The Beauty of Mortality

Recently, whilst working through a few of the psalms, I hit a stop, at Psalm 39. I was baffled – I couldn’t seem to make sense of it! Determined as I was, I sat praying, reading commentaries, etc, and eventually, I started to see some light… And what I read, began to overwhelm me, like beautiful poetry…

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First things first, the fact that I was completely confused over this psalm, may mean that I have interpreted it wrong or most probably, different to others, but by reading commentaries I’ve tried to at least include other views upon it also, to encourage you in the right way! Before you read the rest of this post, I advise you to read over the psalm at least twice, to get a sense of it…

David was caught in silence – he had a passion to speak, to advise, to act however, amongst times that required silence, and simply, prayer before God, he lacked patience. His passion hindered him and left him angry – he struggled to balance his actions with his quiet times, yet this was key, and here he begins, attempting to come back to the start. In the first half of the psalm (1-6) we begin to see how David is expressing the harsh realities of life: the thing is, that we are mortal and that life is short. Death comes when we least expect it. Even the healthy can leave suddenly, and it’s painful. In fact, when we compare our mortal lives with the age of the earth, or simply to our colossal God, we are minuscule. Simply, a mortal breath. The world is corrupt – like phantoms (ghosts) we rush about trying to acheive wealth, success or fame; we seek reputation, or worth to mark our quick, and rushed lives but this never works. It’s worthless. As the world busies itself, searching for worth amongst riches and popularity, we lose the real treasures – we cannot take possessions to our death bed! Seeking these things has caused so much grief in the modern day world, as no longer do we live satisfied, but live feeling even more worthless! Mortality loses its beauty and becomes fearful…

Yet, as we start to look deeper, within this poem, coming straight from David’s grieving heart, we begin to see the beauty! Take a look at verses 7-11! David turned to God in a sense of grief. He began to put his hope in God, asking for forgiveness when overcome with the reality of mortality. He had been silent, and angry with God, trying to do it all alone (like above, forgetting the balance between action and refuge in God’s dwelling place) but here he is, turning, into God’s grace, trusting into God’s greater plans. He allowed God to take his sin, his worthlessness, and instead began to view discipline as a grace rather than a mortal conviction; David realised that in God, we are simply a breath. However this breath is not worthlessly mortal, but rather, it’s a breath, within a much greater body – we are nothing without God yet with him, we are brought into a gracious union, as our tiny lives, are made to count through the blood of the lamb. Even if only one breath – a mustard seed – we are at least another breath in the kingdom of God, growing into a flourishing city!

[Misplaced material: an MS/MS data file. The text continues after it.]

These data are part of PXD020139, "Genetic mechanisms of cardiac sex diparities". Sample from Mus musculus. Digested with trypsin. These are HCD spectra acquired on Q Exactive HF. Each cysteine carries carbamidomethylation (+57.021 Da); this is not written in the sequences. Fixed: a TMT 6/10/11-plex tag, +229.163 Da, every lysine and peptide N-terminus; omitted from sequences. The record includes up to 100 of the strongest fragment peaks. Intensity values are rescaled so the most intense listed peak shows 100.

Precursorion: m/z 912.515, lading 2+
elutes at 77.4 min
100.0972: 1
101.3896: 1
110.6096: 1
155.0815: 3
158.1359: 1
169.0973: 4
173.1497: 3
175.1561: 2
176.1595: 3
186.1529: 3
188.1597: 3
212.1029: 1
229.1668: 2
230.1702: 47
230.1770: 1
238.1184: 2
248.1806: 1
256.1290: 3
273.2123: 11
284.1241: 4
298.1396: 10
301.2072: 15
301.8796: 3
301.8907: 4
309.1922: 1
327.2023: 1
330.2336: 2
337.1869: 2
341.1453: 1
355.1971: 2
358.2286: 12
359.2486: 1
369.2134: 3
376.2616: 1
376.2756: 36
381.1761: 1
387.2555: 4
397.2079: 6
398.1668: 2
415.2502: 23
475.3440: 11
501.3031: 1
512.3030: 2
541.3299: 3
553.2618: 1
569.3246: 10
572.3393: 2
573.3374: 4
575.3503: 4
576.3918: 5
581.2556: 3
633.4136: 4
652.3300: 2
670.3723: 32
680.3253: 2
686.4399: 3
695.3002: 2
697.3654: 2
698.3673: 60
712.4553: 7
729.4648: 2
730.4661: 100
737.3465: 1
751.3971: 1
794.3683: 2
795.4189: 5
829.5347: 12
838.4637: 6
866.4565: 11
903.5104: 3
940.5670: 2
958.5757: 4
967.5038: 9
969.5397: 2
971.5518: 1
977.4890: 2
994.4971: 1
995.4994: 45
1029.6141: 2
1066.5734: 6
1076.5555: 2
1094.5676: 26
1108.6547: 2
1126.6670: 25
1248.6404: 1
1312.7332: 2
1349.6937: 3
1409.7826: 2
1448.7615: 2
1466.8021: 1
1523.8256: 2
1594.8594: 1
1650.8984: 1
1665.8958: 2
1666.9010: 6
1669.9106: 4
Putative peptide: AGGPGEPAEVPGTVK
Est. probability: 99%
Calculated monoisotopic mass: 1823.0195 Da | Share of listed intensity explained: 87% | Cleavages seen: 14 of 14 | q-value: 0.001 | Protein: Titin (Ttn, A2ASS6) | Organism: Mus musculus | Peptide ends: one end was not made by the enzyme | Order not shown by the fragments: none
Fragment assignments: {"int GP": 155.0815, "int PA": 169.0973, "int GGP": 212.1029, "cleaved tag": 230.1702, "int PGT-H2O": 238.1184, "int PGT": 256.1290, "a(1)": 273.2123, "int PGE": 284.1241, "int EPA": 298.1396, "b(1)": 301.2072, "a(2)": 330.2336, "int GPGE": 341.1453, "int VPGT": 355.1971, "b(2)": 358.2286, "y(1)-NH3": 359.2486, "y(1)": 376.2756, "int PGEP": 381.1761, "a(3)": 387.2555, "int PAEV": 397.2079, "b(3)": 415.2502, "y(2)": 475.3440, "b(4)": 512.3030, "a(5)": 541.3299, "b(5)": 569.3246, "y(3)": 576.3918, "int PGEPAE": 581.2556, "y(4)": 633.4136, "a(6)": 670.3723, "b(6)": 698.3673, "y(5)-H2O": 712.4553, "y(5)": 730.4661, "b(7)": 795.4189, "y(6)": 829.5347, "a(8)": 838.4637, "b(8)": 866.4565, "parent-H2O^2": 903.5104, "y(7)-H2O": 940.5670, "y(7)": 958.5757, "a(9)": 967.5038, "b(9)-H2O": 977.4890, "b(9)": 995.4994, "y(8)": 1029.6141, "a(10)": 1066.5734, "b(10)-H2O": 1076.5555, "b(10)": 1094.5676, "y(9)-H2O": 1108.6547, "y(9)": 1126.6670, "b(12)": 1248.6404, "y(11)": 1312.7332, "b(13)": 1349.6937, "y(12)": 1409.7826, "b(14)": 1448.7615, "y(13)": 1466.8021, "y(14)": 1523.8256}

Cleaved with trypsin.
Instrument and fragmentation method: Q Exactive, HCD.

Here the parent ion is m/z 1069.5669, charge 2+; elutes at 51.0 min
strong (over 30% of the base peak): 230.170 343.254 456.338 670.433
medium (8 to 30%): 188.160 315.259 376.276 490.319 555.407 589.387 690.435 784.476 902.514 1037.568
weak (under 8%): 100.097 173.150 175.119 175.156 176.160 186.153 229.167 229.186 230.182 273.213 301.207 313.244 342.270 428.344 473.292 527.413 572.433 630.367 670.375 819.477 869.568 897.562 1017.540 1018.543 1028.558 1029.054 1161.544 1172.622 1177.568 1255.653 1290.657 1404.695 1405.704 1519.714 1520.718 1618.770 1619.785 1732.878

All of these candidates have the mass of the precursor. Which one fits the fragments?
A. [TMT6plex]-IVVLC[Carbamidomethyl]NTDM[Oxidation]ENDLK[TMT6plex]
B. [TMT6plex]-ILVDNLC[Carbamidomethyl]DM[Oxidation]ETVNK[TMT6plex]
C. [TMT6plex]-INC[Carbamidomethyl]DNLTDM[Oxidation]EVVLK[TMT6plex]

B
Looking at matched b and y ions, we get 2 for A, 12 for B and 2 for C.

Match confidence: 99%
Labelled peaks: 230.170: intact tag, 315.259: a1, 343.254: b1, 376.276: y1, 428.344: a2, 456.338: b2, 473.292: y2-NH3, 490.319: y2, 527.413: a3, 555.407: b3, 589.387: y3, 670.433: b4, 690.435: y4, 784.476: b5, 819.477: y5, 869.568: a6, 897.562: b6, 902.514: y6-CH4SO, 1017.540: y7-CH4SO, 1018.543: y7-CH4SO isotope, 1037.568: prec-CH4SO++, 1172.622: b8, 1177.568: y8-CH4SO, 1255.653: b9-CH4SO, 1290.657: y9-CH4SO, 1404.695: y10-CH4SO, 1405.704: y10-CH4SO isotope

Moving onwards, the last two verses really stood out to me. At first, I really didn’t understand – in my closed view, I struggled to grasp why David would say something like this after putting his hope in the lord. Why would he want to ‘enjoy life’ without God? Yet this was not what David was saying… Praying on it, and by reading upon it, I realised that this poetic language is more that what I originally saw. V12: David had become part of God’s kingdom and in his grief he prayed, recognising that God was the only one who could relieve him. As he prays, he dwells with God. No longer did he belong to the world, but instead to God’s country – and so here, he looked for advice, no longer silent or anguished. V13: David prays for joy – yet not wordly joy as we may originally think. In my opinion, he asks God to look away from him, so that he may have passion (this the enjoyment, perhaps mentioned), and again use this passion – he asks God to spare him, and to allow him to live as long as he can before he goes to heaven. He is passionate to live the rest of his numbered days, in ministry, set apart, eager to share the knowledge of our Gracious and Compassionate God!

Do you view life as harsh and corrupt, or as a breath of grace? How do we respond to this poetic picture?

We need to strip everything back. To look to God’s intimacy and just breath. We need to make ourselves little, and become dependent upon God, for, mortality is beautiful; dust we are, and to dust we will return but in God, our souls are worthy – in the grace of God, we may be redeemed! In moments of intimate connection, God takes our grief, He takes our pride, and He sets us apart from corruption – devastation- instead, welcoming us into a family of holy people, made holy in God’s grace – not our own works. To respond, like David, (whilst trusting and leaning upon the power and strength of Christ) we are to live the rest of our numbered days on earth, passionately making this love and grace known – the grace of knowing that we are hopeless and that’s ok. Because in God, our hope is found.

What’s your interpretation of the psalm? Which verses really stand out to you?

Eleanor ♥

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